v30 #1 Questions & Answers — Copyright Column

by | Apr 3, 2018 | 0 comments

Column Editor:  Laura N. Gasaway  (Associate Dean for Academic Affairs, University of North Carolina-Chapel Hill School of Law, Chapel Hill, NC 27599;  Phone: 919-962-2295; Fax: 919-962-1193) 

QUESTION:  An academic author asks about the CASE Act and its likelihood for passage in the near future.

ANSWER:  The Copyright Alternative in Small-Claims Enforcement Act of 2017 (CASE Act), H.R. 3945 is a bill that was introduced to help professional creators and small business owners who rely on the copyright system for their businesses.  The act seeks to address problems caused by the fact that the copyright system provides rights for these creators and businesses but it has no effective means for them to enforce their rights outside of expensive federal litigation.  The American Intellectual Property Law Association estimates that the cost of litigating through the appeals process is $350,000, and federal litigation is too complicated for creators and small businesses to take on without the assistance of counsel.  A survey by the American Bar Association found that most attorneys would not consider taking a case if the amount in controversy is less than $30,000.  Thus, copyright infringement often goes unchallenged and many creators and small businesses feel disenfranchised by the copyright system.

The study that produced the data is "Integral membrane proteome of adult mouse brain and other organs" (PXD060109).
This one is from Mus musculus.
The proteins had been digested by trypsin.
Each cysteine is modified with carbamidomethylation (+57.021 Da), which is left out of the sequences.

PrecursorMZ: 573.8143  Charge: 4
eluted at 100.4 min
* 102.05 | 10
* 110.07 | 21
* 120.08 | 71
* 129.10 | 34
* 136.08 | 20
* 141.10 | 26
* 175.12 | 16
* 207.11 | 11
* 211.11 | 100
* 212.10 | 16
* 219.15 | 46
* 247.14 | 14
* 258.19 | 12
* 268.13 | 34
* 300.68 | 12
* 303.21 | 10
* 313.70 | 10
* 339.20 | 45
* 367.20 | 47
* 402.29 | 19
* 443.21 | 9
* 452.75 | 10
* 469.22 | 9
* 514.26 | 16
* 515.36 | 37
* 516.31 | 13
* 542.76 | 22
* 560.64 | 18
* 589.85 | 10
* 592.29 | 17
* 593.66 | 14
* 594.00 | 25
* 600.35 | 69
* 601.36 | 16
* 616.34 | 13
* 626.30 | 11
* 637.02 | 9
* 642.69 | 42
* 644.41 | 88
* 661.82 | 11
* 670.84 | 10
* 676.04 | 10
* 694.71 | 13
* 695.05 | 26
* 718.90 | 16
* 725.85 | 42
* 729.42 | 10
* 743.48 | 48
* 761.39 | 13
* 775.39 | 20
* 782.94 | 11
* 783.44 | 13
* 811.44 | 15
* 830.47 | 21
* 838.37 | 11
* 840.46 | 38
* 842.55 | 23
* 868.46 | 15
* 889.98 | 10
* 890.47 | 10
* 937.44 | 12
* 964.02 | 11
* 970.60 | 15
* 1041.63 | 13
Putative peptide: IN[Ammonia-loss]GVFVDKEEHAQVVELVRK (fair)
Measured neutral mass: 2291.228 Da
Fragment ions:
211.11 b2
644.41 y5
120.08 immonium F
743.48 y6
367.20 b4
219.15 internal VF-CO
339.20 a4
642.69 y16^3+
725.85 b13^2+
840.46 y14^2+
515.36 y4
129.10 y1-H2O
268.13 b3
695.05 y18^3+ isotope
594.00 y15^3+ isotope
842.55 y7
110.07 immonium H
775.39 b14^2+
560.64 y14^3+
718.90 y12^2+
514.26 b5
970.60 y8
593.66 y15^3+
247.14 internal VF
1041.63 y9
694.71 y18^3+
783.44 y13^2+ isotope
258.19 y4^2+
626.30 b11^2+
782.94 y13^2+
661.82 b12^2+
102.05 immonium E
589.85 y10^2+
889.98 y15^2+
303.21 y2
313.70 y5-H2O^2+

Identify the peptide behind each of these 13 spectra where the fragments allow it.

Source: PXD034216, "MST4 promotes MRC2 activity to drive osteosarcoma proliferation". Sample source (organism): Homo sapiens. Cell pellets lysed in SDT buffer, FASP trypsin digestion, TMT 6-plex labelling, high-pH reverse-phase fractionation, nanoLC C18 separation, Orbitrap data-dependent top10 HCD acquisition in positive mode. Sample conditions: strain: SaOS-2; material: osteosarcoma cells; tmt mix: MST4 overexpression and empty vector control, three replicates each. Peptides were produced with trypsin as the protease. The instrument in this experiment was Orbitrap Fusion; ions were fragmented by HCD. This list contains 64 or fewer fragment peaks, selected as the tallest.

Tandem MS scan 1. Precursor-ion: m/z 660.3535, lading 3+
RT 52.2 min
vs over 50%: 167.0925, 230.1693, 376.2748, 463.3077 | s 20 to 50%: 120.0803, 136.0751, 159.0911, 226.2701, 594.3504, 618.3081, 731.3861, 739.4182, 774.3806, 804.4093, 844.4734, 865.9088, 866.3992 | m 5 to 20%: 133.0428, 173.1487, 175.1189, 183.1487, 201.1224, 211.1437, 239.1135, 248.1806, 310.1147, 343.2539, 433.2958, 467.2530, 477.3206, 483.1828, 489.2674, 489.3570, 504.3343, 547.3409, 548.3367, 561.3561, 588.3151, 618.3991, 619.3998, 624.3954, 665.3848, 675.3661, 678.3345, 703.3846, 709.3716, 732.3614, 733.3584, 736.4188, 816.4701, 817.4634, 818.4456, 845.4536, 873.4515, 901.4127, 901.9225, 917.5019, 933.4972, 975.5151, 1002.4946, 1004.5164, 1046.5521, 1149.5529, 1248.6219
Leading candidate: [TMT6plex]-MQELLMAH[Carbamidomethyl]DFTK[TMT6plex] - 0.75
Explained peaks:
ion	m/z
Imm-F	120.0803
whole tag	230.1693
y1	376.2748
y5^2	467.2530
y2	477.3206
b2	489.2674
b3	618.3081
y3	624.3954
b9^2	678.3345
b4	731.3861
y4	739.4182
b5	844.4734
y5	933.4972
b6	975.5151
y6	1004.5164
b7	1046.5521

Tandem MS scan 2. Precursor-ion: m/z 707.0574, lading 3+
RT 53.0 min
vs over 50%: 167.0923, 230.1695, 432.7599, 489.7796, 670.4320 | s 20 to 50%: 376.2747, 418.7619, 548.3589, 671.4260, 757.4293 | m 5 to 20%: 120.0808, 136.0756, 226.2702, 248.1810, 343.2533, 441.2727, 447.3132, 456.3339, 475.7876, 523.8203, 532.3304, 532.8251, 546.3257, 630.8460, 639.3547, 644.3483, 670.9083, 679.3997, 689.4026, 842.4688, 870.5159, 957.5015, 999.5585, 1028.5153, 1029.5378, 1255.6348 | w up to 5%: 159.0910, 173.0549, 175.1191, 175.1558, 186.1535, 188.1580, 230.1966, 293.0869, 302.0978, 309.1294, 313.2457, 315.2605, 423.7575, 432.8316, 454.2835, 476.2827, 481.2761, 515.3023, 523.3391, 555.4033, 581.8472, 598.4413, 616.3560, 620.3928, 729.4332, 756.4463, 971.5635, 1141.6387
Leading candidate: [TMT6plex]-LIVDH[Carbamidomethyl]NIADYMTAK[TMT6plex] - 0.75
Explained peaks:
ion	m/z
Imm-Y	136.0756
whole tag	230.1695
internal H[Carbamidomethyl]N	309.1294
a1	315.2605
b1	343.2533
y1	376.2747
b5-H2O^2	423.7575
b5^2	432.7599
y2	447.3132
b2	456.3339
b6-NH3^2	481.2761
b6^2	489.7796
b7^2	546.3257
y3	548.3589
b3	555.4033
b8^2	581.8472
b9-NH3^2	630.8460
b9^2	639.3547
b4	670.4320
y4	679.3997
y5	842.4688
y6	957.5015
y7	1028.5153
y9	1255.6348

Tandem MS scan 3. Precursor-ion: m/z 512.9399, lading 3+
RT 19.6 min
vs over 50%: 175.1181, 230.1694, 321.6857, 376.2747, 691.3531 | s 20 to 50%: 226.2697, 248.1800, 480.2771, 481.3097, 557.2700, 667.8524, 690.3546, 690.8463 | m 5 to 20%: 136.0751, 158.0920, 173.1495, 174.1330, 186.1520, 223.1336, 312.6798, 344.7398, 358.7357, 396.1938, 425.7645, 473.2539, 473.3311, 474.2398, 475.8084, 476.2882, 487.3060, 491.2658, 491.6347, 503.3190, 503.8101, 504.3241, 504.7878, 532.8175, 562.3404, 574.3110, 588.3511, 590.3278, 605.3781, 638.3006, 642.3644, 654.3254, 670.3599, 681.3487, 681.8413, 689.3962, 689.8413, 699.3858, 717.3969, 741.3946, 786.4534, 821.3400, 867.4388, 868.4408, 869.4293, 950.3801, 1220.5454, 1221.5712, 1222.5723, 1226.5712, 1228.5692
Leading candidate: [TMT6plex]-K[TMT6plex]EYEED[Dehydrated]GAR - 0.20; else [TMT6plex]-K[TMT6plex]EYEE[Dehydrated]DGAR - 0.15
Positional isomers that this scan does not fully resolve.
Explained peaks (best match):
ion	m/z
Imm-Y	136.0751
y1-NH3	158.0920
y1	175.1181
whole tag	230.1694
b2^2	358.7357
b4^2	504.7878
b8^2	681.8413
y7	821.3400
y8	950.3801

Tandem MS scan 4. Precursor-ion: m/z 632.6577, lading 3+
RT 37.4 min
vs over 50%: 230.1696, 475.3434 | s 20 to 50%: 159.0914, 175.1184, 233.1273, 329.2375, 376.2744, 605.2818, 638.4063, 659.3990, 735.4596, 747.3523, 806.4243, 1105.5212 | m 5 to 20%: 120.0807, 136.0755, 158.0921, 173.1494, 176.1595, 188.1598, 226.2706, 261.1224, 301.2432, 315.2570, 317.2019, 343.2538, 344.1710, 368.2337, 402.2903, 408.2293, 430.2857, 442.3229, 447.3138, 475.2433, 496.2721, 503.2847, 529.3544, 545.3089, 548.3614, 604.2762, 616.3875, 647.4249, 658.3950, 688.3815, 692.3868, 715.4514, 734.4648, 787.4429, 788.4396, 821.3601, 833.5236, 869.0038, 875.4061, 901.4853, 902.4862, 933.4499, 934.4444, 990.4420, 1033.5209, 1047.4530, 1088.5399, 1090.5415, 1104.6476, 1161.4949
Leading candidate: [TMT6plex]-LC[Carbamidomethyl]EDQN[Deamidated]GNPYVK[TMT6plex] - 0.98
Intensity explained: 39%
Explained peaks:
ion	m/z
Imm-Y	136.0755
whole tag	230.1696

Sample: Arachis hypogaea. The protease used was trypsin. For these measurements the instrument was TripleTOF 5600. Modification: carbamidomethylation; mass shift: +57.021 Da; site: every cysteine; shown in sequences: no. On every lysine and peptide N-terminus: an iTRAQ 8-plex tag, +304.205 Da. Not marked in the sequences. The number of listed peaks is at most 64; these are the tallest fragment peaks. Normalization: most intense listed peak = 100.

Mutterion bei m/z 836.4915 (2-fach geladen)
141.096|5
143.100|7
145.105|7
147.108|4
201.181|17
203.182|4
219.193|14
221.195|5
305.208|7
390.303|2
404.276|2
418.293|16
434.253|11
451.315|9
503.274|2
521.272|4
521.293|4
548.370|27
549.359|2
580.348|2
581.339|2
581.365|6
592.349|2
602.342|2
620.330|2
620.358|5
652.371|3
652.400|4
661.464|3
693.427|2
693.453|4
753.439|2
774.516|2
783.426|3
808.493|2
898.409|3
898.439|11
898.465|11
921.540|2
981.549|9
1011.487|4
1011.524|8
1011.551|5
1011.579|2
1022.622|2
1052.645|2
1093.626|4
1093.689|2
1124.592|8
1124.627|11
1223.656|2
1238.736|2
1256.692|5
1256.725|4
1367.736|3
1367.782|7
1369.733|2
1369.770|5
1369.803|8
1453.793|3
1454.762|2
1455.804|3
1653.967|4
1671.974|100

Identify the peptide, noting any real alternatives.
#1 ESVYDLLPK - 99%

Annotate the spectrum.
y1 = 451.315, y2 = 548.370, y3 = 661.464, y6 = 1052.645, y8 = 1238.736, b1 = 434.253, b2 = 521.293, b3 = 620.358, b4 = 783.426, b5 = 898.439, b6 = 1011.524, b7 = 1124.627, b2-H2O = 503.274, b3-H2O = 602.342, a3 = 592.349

This is especially acute for creators such as photographers, graphic artists, authors, songwriters, bloggers and YouTubers because the individual value of their work is often too low for warrant the expense of litigation.  The CASE Act is an attempt to rectify this and give creators a small claims process to address infringement through a hearing before a three-judge board within the U.S. Copyright Office.  The process would be voluntary for both parties. It limits an alleged infringers’ liability to $15,000 per work and $30,000 total and insulates them from awards of attorney fees unless they act in bad faith.  This is in contrast to litigation where statutory damages range from $30,000 per act of infringement up to $150,000 if the infringement is found to be willful (and courts often finds willfulness).